These two budgerigars are the same species, known by the Latin name Melopsittacus undulatus.
English and American budgies are similar in many ways, but they have differences. English budgies are larger, heavier, and more placid. Also, they have more feathers around the head, often covering the eyes.
English budgies are called exhibition budgies (or show budgies), as they enter shows and competitions. American budgies (also known as Australian budgies) are traditional family pets.
This makes American budgies significantly easier to buy, so if you find a bird for sale in a store like PetSmart, it’ll likely be an American budgie. English budgies are often the reserve of specialist breeders.
The good news is that the two birds can become friends and co-exist peacefully in the same home.
Can You Mix American Budgies and English Budgies?
American budgies and English budgies can live together in the same cage. However, you must make certain allowances for the differences between the two birds.
Factors to consider include the following:
- Cage size. As English budgies are bigger than American budgies, you’ll need to provide sufficient space for both birds to move and play freely.
- Gender. Pairing any two budgies creates certain challenges. Two females are likelier to clash over territory, while a mixed-sex pair will likely breed. Two males are the easiest to pair.
- Toys. As intelligent birds, budgies need toys and entertainment. Budgies have varying preferences, but as English budgies are larger in stature, toys should be more durable.
- Lifespan. English budgies don’t live as long as American budgies due to inbreeding. As per the Journal of Ornithology, bereavement can leave the other budgie depressed.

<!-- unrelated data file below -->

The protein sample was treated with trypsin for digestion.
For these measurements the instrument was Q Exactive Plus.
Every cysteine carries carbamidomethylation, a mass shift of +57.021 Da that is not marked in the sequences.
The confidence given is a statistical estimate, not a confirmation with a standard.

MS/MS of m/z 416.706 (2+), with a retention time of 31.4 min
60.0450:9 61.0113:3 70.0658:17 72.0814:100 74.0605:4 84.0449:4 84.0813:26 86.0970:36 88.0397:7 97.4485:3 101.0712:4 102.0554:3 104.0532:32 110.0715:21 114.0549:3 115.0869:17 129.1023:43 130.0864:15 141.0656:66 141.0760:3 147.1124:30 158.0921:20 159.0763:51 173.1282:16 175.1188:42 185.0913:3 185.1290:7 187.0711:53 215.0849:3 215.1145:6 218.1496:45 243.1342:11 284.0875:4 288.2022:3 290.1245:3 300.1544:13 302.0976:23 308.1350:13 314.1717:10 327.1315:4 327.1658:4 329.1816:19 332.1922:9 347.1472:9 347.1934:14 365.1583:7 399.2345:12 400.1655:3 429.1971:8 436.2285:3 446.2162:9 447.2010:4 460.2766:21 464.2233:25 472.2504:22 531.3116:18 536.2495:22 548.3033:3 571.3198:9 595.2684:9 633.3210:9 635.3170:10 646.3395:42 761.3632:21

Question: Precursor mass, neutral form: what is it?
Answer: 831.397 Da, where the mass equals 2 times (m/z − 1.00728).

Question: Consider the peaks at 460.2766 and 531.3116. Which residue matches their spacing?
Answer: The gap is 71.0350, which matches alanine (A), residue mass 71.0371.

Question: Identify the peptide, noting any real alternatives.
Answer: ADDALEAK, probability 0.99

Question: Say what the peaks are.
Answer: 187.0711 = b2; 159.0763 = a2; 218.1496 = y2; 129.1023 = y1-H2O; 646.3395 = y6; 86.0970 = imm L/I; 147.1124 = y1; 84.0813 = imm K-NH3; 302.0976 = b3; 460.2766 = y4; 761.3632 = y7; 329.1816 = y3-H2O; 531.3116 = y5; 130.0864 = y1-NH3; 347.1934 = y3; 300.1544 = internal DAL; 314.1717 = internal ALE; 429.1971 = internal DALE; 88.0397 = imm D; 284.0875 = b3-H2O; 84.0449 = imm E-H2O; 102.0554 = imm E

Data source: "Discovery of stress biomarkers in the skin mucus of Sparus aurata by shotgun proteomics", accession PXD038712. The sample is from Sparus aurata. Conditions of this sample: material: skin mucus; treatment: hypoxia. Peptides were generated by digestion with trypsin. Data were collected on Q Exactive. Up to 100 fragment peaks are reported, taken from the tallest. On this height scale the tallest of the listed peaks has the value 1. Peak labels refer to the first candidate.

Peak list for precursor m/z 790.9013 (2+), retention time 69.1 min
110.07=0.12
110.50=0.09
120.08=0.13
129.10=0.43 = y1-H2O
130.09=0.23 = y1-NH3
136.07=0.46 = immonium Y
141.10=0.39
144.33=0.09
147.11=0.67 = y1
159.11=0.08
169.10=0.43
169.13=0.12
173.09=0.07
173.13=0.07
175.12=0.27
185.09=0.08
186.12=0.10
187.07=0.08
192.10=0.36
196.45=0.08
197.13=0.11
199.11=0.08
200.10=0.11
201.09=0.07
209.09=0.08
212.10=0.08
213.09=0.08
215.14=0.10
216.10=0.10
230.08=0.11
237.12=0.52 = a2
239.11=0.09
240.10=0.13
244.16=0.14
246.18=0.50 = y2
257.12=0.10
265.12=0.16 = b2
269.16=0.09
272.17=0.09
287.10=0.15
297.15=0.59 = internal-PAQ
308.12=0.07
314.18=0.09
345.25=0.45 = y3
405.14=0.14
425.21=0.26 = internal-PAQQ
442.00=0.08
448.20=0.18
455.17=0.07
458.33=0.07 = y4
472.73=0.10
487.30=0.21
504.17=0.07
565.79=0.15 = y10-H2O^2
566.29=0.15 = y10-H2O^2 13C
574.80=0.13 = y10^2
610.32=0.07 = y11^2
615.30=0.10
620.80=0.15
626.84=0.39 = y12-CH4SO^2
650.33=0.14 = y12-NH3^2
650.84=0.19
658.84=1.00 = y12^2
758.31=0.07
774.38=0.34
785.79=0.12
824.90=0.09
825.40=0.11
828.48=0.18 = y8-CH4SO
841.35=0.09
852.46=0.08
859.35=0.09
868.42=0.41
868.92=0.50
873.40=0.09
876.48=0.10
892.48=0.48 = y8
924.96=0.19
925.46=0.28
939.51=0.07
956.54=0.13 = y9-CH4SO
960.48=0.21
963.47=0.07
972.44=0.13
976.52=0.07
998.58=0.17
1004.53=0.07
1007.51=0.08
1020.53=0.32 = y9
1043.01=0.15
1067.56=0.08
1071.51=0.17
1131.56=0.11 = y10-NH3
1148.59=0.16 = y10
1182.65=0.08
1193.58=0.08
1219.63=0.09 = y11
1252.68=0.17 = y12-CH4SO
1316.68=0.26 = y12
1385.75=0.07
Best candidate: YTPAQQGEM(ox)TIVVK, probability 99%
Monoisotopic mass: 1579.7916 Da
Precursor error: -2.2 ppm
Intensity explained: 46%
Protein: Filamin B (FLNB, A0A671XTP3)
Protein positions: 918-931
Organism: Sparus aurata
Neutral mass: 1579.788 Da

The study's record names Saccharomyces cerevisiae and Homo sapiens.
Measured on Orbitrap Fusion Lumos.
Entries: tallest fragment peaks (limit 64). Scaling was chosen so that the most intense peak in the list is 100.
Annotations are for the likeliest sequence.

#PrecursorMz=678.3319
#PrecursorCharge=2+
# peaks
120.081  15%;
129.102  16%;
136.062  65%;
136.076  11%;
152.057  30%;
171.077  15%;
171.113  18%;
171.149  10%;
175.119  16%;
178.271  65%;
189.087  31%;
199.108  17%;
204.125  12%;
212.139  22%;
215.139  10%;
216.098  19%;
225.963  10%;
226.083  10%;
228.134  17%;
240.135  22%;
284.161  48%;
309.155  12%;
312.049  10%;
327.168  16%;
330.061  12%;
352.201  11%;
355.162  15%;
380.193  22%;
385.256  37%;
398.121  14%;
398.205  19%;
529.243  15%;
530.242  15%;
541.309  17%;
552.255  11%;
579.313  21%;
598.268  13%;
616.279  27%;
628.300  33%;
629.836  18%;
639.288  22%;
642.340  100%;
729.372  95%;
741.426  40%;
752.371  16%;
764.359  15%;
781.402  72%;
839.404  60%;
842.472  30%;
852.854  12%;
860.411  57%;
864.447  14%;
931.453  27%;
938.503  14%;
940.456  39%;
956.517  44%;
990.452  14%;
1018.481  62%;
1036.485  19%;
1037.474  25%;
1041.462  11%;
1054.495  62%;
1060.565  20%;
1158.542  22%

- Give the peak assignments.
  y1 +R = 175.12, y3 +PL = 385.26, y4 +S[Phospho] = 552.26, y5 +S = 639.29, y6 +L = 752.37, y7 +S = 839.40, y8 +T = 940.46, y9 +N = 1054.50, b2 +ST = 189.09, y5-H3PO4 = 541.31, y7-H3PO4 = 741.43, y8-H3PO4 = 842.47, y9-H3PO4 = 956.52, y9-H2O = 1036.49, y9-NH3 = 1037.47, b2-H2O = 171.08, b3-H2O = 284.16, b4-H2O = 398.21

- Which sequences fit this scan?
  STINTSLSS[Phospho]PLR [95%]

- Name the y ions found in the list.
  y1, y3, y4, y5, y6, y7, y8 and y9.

If you’re to house an English budgie with an American budgie, they must be introduced correctly.
Physical Differences Between English and American Budgies
If you pair up an English budgie with an American budgie, here are the size differences:
|English Budgies||American Budgies|
|Average Size:||Up to 12 inches||Up to 9 inches|
|Average Weight:||Up to 65 grams (2.2 oz)||Up to 40 grams (1.4 oz)|
|Features:||More head feathers, often covering the eyes.||Brighter plumage with fewer markings.|
Although English budgies are larger, they’re gentle giants.
English vs. American Budgie Personality Differences
It’s not just physicality that separates English budgies and American budgies.
These birds also have slightly different personalities and adapt differently to life as pets. They’ll likely co-exist peacefully, but you may need to make some allowances.
The difference is that English budgies are calmer and quieter, which is why they’re such good pets.
Ensure that the American budgie doesn’t dominate the English budgie. While English budgies are larger in stature, they can fall victim to territorial bullying.
The main difference between English and American budgies is their temperament. Both birds can be sweet and loving, but English budgies are more friendly and even-tempered.
English budgies rarely bite or nip other birds or humans. However, you’ll need to tame an American budgie before they realize you’re not a threat. Once tamed, they become more relaxed.